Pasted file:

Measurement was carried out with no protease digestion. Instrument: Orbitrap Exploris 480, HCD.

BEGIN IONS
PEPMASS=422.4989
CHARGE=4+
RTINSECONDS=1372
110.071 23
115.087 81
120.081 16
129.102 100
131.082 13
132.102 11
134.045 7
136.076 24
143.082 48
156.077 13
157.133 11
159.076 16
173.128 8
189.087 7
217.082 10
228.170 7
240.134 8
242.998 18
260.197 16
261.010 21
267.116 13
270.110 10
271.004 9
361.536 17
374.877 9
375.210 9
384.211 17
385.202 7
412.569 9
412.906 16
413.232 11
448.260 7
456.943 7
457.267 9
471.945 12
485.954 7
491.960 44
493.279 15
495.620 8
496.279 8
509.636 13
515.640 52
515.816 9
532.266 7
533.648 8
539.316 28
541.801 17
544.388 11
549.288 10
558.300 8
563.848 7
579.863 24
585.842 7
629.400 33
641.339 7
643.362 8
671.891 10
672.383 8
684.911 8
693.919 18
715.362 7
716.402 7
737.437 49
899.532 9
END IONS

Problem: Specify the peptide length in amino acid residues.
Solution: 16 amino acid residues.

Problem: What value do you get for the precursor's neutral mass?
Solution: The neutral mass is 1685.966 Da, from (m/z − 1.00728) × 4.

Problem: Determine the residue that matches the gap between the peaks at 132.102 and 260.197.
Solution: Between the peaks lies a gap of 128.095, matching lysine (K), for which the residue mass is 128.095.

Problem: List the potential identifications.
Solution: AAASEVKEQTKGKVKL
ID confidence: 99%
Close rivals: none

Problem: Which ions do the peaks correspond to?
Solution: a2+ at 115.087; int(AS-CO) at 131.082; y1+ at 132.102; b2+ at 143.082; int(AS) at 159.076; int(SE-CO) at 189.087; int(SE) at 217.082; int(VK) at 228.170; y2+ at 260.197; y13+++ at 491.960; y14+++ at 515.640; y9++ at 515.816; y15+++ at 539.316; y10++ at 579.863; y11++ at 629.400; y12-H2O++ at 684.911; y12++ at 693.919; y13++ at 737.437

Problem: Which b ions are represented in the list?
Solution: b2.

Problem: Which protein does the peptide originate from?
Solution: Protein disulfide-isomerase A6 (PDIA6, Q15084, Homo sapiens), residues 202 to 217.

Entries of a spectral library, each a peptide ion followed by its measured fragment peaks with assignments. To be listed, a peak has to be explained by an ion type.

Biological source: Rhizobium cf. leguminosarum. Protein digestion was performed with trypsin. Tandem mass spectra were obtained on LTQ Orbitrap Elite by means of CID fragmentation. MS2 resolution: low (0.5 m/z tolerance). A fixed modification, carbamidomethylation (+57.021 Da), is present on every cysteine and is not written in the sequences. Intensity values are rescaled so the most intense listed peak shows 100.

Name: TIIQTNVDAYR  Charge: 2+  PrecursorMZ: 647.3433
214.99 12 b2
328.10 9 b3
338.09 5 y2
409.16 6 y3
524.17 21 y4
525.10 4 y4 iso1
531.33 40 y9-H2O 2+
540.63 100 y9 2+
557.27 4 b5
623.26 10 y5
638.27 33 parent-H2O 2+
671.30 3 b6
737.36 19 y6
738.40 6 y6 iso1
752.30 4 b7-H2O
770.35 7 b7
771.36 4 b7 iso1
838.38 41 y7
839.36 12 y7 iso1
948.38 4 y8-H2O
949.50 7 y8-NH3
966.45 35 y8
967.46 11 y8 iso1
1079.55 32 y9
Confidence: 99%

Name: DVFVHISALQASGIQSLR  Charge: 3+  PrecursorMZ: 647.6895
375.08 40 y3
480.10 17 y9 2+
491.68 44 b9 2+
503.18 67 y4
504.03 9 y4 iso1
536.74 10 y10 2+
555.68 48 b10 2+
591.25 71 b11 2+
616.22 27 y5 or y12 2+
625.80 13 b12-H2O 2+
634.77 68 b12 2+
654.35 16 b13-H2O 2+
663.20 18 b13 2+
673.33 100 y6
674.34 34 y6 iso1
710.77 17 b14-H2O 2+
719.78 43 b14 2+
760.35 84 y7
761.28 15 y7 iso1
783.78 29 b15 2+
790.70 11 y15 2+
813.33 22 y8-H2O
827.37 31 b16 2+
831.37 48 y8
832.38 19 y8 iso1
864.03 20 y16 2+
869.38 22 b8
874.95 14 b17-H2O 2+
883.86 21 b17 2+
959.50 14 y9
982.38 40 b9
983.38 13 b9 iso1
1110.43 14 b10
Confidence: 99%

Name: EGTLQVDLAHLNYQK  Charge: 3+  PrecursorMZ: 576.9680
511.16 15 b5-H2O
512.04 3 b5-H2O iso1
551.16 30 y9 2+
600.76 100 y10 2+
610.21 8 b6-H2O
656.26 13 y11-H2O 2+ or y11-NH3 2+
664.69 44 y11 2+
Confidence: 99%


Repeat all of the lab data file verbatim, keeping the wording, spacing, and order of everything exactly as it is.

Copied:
Measurement was carried out with no protease digestion. Instrument: Orbitrap Exploris 480, HCD.

BEGIN IONS
PEPMASS=422.4989
CHARGE=4+
RTINSECONDS=1372
110.071 23
115.087 81
120.081 16
129.102 100
131.082 13
132.102 11
134.045 7
136.076 24
143.082 48
156.077 13
157.133 11
159.076 16
173.128 8
189.087 7
217.082 10
228.170 7
240.134 8
242.998 18
260.197 16
261.010 21
267.116 13
270.110 10
271.004 9
361.536 17
374.877 9
375.210 9
384.211 17
385.202 7
412.569 9
412.906 16
413.232 11
448.260 7
456.943 7
457.267 9
471.945 12
485.954 7
491.960 44
493.279 15
495.620 8
496.279 8
509.636 13
515.640 52
515.816 9
532.266 7
533.648 8
539.316 28
541.801 17
544.388 11
549.288 10
558.300 8
563.848 7
579.863 24
585.842 7
629.400 33
641.339 7
643.362 8
671.891 10
672.383 8
684.911 8
693.919 18
715.362 7
716.402 7
737.437 49
899.532 9
END IONS

Problem: Specify the peptide length in amino acid residues.
Solution: 16 amino acid residues.

Problem: What value do you get for the precursor's neutral mass?
Solution: The neutral mass is 1685.966 Da, from (m/z − 1.00728) × 4.

Problem: Determine the residue that matches the gap between the peaks at 132.102 and 260.197.
Solution: Between the peaks lies a gap of 128.095, matching lysine (K), for which the residue mass is 128.095.

Problem: List the potential identifications.
Solution: AAASEVKEQTKGKVKL
ID confidence: 99%
Close rivals: none

Problem: Which ions do the peaks correspond to?
Solution: a2+ at 115.087; int(AS-CO) at 131.082; y1+ at 132.102; b2+ at 143.082; int(AS) at 159.076; int(SE-CO) at 189.087; int(SE) at 217.082; int(VK) at 228.170; y2+ at 260.197; y13+++ at 491.960; y14+++ at 515.640; y9++ at 515.816; y15+++ at 539.316; y10++ at 579.863; y11++ at 629.400; y12-H2O++ at 684.911; y12++ at 693.919; y13++ at 737.437

Problem: Which b ions are represented in the list?
Solution: b2.

Problem: Which protein does the peptide originate from?
Solution: Protein disulfide-isomerase A6 (PDIA6, Q15084, Homo sapiens), residues 202 to 217.

Entries of a spectral library, each a peptide ion followed by its measured fragment peaks with assignments. To be listed, a peak has to be explained by an ion type.

Biological source: Rhizobium cf. leguminosarum. Protein digestion was performed with trypsin. Tandem mass spectra were obtained on LTQ Orbitrap Elite by means of CID fragmentation. MS2 resolution: low (0.5 m/z tolerance). A fixed modification, carbamidomethylation (+57.021 Da), is present on every cysteine and is not written in the sequences. Intensity values are rescaled so the most intense listed peak shows 100.

Name: TIIQTNVDAYR  Charge: 2+  PrecursorMZ: 647.3433
214.99 12 b2
328.10 9 b3
338.09 5 y2
409.16 6 y3
524.17 21 y4
525.10 4 y4 iso1
531.33 40 y9-H2O 2+
540.63 100 y9 2+
557.27 4 b5
623.26 10 y5
638.27 33 parent-H2O 2+
671.30 3 b6
737.36 19 y6
738.40 6 y6 iso1
752.30 4 b7-H2O
770.35 7 b7
771.36 4 b7 iso1
838.38 41 y7
839.36 12 y7 iso1
948.38 4 y8-H2O
949.50 7 y8-NH3
966.45 35 y8
967.46 11 y8 iso1
1079.55 32 y9
Confidence: 99%

Name: DVFVHISALQASGIQSLR  Charge: 3+  PrecursorMZ: 647.6895
375.08 40 y3
480.10 17 y9 2+
491.68 44 b9 2+
503.18 67 y4
504.03 9 y4 iso1
536.74 10 y10 2+
555.68 48 b10 2+
591.25 71 b11 2+
616.22 27 y5 or y12 2+
625.80 13 b12-H2O 2+
634.77 68 b12 2+
654.35 16 b13-H2O 2+
663.20 18 b13 2+
673.33 100 y6
674.34 34 y6 iso1
710.77 17 b14-H2O 2+
719.78 43 b14 2+
760.35 84 y7
761.28 15 y7 iso1
783.78 29 b15 2+
790.70 11 y15 2+
813.33 22 y8-H2O
827.37 31 b16 2+
831.37 48 y8
832.38 19 y8 iso1
864.03 20 y16 2+
869.38 22 b8
874.95 14 b17-H2O 2+
883.86 21 b17 2+
959.50 14 y9
982.38 40 b9
983.38 13 b9 iso1
1110.43 14 b10
Confidence: 99%

Name: EGTLQVDLAHLNYQK  Charge: 3+  PrecursorMZ: 576.9680
511.16 15 b5-H2O
512.04 3 b5-H2O iso1
551.16 30 y9 2+
600.76 100 y10 2+
610.21 8 b6-H2O
656.26 13 y11-H2O 2+ or y11-NH3 2+
664.69 44 y11 2+
Confidence: 99%